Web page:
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Suppose, i have a graph with fixed number of nodes and edges. However, all the nodes doesn't remain active all the time causing the graph disconnected. In this sort of situation, i want to find out the minimal set of vertices that will help the graph remain connected all the time.

Can this problem be mapped to any know problem?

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closed as unclear what you're asking by Jeffε, András Salamon, David Eppstein, Kaveh Nov 17 '13 at 5:44

Please clarify your specific problem or add additional details to highlight exactly what you need. As it's currently written, it’s hard to tell exactly what you're asking. See the How to Ask page for help clarifying this question. If this question can be reworded to fit the rules in the help center, please edit the question.

  • $\begingroup$ What do you mean by "help the graph remain connected all the time"? $\endgroup$ – David Richerby Nov 10 '13 at 0:49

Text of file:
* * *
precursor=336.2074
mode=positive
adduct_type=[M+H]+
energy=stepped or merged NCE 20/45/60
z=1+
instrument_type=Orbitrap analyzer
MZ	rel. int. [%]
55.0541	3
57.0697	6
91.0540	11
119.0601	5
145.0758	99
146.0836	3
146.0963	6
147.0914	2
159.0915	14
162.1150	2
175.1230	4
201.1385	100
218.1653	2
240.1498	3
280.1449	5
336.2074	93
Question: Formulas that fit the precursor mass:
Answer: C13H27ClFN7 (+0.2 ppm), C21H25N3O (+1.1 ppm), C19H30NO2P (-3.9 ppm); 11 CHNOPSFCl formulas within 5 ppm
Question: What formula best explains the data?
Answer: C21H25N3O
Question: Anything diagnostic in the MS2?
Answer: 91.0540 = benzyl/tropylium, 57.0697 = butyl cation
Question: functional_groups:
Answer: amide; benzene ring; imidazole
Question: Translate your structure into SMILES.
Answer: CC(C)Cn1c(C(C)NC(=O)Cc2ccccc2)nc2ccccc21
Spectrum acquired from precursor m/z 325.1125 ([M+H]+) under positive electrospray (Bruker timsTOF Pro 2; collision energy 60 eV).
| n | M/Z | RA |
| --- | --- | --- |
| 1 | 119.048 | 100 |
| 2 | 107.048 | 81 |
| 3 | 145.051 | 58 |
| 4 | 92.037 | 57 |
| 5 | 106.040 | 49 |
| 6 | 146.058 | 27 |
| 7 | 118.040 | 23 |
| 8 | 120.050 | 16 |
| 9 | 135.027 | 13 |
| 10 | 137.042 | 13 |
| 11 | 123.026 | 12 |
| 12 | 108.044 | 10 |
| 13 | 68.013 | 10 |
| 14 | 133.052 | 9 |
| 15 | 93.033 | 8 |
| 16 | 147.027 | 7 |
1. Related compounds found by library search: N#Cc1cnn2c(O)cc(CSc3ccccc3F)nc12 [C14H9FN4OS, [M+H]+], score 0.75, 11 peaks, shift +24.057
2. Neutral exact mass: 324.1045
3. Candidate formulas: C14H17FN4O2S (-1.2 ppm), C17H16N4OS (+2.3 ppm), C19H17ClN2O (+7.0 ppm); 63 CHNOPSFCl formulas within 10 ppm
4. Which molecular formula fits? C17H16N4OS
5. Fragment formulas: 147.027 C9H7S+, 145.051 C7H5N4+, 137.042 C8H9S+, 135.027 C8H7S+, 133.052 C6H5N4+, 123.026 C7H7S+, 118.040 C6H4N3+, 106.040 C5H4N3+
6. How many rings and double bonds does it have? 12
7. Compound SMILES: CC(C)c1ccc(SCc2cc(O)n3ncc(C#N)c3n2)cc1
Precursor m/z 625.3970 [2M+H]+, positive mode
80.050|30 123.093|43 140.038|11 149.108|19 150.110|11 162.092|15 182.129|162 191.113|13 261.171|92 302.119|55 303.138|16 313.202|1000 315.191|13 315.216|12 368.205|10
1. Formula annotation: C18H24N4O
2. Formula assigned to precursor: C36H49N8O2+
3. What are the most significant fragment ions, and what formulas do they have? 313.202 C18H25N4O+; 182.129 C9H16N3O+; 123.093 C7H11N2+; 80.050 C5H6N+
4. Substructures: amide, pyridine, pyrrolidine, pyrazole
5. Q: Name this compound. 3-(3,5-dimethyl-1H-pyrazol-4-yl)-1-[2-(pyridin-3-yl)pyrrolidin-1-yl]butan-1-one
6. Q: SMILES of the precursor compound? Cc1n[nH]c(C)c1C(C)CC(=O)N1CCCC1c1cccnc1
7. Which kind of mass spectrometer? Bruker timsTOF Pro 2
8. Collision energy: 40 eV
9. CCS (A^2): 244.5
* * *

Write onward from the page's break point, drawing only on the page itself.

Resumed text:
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    $\begingroup$ Voting to close as unclear. What exactly is the input to your problem, besides the graph? The inactive vertices? Just the number of inactive vertices? The probability that each vertex is inactive? Something else? Does the set of inactive vertices change over time? What precise property do you want the "minimal set of vertices" to have? What precisely does "help the graph remain connected" mean? Do you want to guarantee that the graph (which graph?) is always connected, or maximize the probability that it is connected, or minimize the number of components, or something else? $\endgroup$ – Jeffε Nov 10 '13 at 1:20
  • $\begingroup$ Sounds like a connected dominating set $\endgroup$ – Austin Buchanan Nov 10 '13 at 2:50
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I don't know if I understood your question. But there are two possibilities:

1)If you want to know the minimum set that cover all the edges this (in the general case) is a NP-complete problem and is called Minimum vertex cover.

2)If you want to know the set of vertices with which every other vertex are connected at least at a vertex in the set this can be solved in P time solving the minimum spanning tree problem for unweighted graph (Here you can find an example).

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    $\begingroup$ 3) If you want to find a set $S$ of inactive vertices such that the graph induced by the active and $S$ is connected it is a Steiner tree problem. $\endgroup$ – Martin Vatshelle Nov 10 '13 at 18:27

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